Most of us are familiar with the Math Subject Classification (MSC), a coded index attempting to classify all mathematical research areas by topic. The MSC, devloped jointly by the Math Reviews and Zentralblatt, is used by most journals and many grant institutions, such as the US National Science Foundation, as a way of grouping mathematical work into topic categories. The MSC codes were recently updated from the year 2000 codes to the current 2010 Mathematics Subject Classification. These codes are organized hierarchically, first dividing into broad research areas, then into sections and finally into more specific research categories.
Question. How well do these codes describe the natural divisions of research in mathematics? Could they be improved in some way? How should they be revised?
Most of us, when submitting a research article for publication, have to decide on the most appropriate codes for that particular work. My own experience is that usually there there is a natural code or two codes that fit very well, which aptly describe the research topic of the article. Sometimes I use two or more codes in a situation where the work doesn't really fit well into either of them alone, so that it isn't really a primary/secondary classification for me, but rather a classification into the union of two categories. Increasingly, however, I find myself stymied by the classification scheme, frustrated in my newest projects that perhaps four or five subcategories are involved, with none of them truly apt, except for the unhelpful "None of the above, but in this section" category. In such cases, I feel that the MSC has failed me.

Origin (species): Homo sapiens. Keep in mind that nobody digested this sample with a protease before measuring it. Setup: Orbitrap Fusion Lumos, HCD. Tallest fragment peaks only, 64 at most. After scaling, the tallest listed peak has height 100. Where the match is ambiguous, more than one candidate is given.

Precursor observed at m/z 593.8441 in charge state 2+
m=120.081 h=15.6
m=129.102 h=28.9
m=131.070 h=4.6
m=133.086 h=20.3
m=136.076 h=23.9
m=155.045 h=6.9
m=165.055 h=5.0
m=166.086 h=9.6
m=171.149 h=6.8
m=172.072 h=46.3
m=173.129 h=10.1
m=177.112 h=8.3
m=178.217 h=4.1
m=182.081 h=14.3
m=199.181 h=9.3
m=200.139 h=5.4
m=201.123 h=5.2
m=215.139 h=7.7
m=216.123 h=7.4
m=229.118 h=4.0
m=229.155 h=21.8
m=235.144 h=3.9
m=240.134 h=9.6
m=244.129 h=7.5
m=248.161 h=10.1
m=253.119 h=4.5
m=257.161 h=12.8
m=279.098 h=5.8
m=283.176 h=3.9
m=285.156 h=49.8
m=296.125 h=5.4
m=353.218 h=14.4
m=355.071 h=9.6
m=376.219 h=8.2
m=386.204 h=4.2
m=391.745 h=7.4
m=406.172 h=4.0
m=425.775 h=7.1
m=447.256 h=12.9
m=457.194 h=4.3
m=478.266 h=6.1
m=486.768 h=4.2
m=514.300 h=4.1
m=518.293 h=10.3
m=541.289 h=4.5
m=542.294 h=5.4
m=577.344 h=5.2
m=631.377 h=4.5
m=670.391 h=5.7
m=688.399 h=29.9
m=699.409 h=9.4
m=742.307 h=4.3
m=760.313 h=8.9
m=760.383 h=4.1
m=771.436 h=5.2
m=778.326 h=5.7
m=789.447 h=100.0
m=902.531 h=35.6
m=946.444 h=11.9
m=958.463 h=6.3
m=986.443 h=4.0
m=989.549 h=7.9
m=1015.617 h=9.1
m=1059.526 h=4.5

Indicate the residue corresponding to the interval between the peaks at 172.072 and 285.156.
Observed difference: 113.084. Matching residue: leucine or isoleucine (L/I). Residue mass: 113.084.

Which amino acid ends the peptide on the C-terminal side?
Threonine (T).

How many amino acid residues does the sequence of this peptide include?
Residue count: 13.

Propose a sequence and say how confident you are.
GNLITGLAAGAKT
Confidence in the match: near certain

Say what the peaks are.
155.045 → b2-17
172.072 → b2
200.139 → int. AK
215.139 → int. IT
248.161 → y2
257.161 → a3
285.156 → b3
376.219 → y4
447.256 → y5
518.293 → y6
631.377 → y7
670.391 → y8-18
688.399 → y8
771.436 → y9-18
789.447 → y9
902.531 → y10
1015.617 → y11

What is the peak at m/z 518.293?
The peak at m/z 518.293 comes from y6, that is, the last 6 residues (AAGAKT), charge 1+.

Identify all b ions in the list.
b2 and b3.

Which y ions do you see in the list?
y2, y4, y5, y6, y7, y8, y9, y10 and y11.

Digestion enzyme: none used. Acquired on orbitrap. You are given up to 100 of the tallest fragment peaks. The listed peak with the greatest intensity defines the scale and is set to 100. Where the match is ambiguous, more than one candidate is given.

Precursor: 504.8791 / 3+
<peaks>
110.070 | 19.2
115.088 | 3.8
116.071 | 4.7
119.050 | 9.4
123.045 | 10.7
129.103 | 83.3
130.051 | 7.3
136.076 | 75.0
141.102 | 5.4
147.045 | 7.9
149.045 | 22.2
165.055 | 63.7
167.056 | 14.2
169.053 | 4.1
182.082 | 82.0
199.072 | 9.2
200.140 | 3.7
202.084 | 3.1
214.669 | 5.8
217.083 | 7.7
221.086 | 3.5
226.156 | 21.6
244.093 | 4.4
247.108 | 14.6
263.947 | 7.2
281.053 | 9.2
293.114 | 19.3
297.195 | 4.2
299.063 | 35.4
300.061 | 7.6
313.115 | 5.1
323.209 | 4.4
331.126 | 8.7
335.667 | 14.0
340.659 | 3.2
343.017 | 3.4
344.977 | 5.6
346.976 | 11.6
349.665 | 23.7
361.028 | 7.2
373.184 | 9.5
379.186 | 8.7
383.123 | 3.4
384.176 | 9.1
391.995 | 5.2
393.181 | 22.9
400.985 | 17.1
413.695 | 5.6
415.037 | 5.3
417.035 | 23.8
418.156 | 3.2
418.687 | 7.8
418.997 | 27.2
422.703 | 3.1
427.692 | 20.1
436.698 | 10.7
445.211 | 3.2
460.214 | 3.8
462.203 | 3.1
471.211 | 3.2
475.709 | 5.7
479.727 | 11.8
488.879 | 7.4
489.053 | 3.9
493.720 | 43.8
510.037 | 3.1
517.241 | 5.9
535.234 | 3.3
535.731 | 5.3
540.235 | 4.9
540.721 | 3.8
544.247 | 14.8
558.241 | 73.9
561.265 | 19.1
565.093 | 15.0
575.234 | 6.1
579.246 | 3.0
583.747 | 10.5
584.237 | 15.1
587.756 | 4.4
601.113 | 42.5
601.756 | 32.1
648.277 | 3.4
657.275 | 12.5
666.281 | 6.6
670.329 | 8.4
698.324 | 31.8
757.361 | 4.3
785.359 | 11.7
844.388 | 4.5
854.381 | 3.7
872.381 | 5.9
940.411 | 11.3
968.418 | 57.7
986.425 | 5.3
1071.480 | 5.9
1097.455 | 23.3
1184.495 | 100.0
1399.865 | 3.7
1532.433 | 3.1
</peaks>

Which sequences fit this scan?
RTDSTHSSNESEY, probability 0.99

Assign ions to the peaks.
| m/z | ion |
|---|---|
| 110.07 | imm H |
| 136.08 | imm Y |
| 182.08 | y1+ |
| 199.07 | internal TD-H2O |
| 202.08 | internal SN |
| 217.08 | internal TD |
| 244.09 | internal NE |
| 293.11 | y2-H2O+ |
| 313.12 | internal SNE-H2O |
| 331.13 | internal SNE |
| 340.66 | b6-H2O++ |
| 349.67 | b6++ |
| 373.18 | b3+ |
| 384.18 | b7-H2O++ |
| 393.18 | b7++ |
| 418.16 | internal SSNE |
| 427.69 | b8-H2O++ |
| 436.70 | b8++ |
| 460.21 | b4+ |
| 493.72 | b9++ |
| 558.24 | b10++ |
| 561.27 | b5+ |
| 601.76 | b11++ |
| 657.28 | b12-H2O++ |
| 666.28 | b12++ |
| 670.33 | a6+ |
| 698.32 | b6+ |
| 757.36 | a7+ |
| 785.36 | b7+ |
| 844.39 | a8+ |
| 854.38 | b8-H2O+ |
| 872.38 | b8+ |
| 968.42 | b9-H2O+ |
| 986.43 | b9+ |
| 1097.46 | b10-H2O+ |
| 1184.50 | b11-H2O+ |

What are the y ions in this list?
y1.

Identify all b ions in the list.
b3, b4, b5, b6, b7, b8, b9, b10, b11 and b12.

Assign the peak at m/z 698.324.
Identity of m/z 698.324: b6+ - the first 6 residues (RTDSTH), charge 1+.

I recognize that this may simply mean that I sometimes favor offbeat topics, and so perhaps this is my problem rather than the MSC's problem. Or perhaps my problem is that I would like my research to be categorized by the bottom level of the hierarchy, but I should be content just with using the middle level of the hierarchy.
At the same time, I recognize that the mathematical community has a specific interest in encouraging research that crosses the boundaries between established areas, perhaps cross-pollinating or unifying them or at least transferring methods and techniques from one area to another. In time, therefore, we expect subject classification boundaries to migrate or split in various ways. Indeed, perhaps some of the most valuable mathematical work tends to destroy the old classification scheme for precisely this kind of reason. Presumably, this is part of the reason why the MSC is somewhat regularly updated (every ten years I think). So I suspect that there may be many people who share my frustration.
How would you revise the MSC?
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